It may come as a surprise to travellers on the Yellowhead Highway to find one of Canada's national parks bisected by a major highway and located just 45 kilometres from the capital city of a province. A National Park in the middle of Alberta? Aren't national parks supposed to be located in remote scenic areas-areas with mountains, pristine lakes, panoramic views...?

Elk Island National Park is situated in the Beaver Hills – an area, as the name suggests, abundant in beaver at the turn of the 19th century. What made the Beaver Hills unique was the aspen thickets which surrounded the prairie and provided forage and protection for the wintering herds of bison and year-round population of elk, moose, and deer. And there was plenty of water.

The Beaver Hills became an important centre for much of the commercial hunting, which supplied the fur trade. Beaver were virtually eliminated from the Beaver Hills by the 1830s. As late as 1841 bison were still being obtained in large numbers from the Beaver Hills. But they were quickly being depleted. By the late 1860s, the numbers of large ungulates were depleted to the point where the bison were almost eliminated and other large herbivores were very scarce.

Most of the lands in the Beaver Hills remained untouched from the 1870s through the homestead period. The remaining forest resources were viewed by some as a valuable timber resource; by others as a hindrance to settlement. In 1895 fire devastated the area. This prompted the federal government to protect the forest and in 1899 the area was officially designated as 'The Cooking Lake Forest Reserve.'

Although the forest was protected, the elk and mule deer were not. Sport hunting and hunting for meat by the settlers posed a threat to wildlife populations. Those elk which were present in the Beaver Hills were considered one of the last herds in Canada.

In 1906, five Albertans from the Fort Saskatchewan area persuaded the federal government to create a wildlife sanctuary for the elk of the Beaver Hills. The government responded with the new Dominion Forest Reserve Act which established 'Elk Park' July of 1906. A 2.2 metre fence was constructed around the area, which included the area around present day Astotin Lake.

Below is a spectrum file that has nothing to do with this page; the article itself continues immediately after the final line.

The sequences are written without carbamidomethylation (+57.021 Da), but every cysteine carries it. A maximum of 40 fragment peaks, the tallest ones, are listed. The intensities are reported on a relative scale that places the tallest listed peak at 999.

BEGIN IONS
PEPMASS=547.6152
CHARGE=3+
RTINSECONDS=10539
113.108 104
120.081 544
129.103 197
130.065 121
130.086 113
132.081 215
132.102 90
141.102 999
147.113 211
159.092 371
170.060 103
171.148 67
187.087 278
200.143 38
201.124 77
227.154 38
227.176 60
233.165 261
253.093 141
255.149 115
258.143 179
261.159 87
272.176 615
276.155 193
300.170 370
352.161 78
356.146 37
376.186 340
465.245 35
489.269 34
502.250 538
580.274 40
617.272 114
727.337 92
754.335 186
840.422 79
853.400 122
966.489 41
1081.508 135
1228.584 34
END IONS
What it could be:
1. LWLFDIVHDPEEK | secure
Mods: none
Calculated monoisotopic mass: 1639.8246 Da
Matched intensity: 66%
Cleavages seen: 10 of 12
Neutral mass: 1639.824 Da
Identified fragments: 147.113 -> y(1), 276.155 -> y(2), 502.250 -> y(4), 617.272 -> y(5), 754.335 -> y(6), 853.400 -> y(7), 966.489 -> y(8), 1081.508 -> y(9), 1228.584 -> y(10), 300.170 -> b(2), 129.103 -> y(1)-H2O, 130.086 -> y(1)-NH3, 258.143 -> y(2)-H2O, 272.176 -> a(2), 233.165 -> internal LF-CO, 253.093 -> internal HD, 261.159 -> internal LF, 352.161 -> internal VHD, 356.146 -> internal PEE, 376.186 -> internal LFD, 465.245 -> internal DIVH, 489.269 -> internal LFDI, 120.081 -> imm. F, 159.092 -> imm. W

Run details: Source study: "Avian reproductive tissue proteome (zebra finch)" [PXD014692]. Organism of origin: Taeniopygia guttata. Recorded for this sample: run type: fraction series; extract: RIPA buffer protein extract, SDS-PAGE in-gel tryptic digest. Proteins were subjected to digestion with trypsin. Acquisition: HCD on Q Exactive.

With elk, mule deer, and moose enclosed within its fenced boundaries, Elk Park became the first federally controlled area in Canada to be enclosed as a big game sanctuary. This marked a new era in conservation in Canada. Dominion Parks, at this time were recognized informally a 'wildlife parks' and 'scenic parks'. Elk Island Park, as it was called in 1908, was wildlife park until it became formally designated as a Dominion Park in March 1913. The National Parks Act, when passed by the Canadian Parliament in 1930, established Elk Island as a national park. National parks were established, during this time, to provide sanctuary for wildlife – sanctuary from uncontrolled hunting, trapping and loss of habitat. The act dedicated National Parks to both 'preservation' and 'use' by the people of Canada. Protection thus established, tourism followed.

Certainly no one realized what a treasured resource this sanctuary would become.

When Elk Park was established in 1906, it consisted of a 42 square kilometre area surrounding the lake locally known as Island Lake (now known as Astotin Lake). The lake is dotted with small islands-Lamont, Archer, and Elk Island to name a few. As the name suggests, Lamont Island was named after the local community, Archer Island bears the name of a prominent local physician, and Elk Island was named for the elk, which swam out to the island to calve.

In 1913, the name Elk Island Park was selected. The Park did have two outstanding features-elk and Island Lake with its sandy beaches and islands. Today, the significance of the name distinguishes the fact that the National Park is an island in many ways – an island of protection for the heritage resources within its boundaries and an island refuge for people seeking to escape from the urban hustle and bustle. Elk Island National Park is recognized as 'an island of nature surrounded by a landscape of man.'

The chronology of Elk Island National Park

1906 : Elk Park, 42 square km (16 sq. mi.) established with herd of 24 elk, 2-3 moose, and 35 mule deer. Foundation of today's main park population.

1907  : Plains bison from Pablo-Allard herd of Montana arrive in Lamont. 400 animals in Elk Park awaiting the completion of fencing at Wainwright's Buffalo National Park.

1908: Elk Park becomes known as Elk Island Park.

1909 : Fenced completed in Buffalo National Park. 325 plains bison shipped. 50 to 70 animals evaded capture.

1913: Elk Island Park designated as a Dominion Park.

1922 : Area south to current day Highway 16 (Yellowhead Highway) added to reduce impact of overgrazing.

1930: Elk Island re-designated as a national park-National Parks Act , 1930.

1942: Re-introduction of beaver. Rapid population growth.

1947: Elk Island National Park expanded to include 60 sq km south of Highway 16 (Yellowhead Highway)-today known as the Wood Bison Area.

1965  : 23 wood bison from Nyarling River Area, Wood Buffalo National Park, introduced to the 60 square km area south of Highway 16.

1987 : Transplant program for the endangered trumpeter swans begins in Elk Island National Park.

1988 : Wood bison down-listed from 'rare' to 'threatened' species.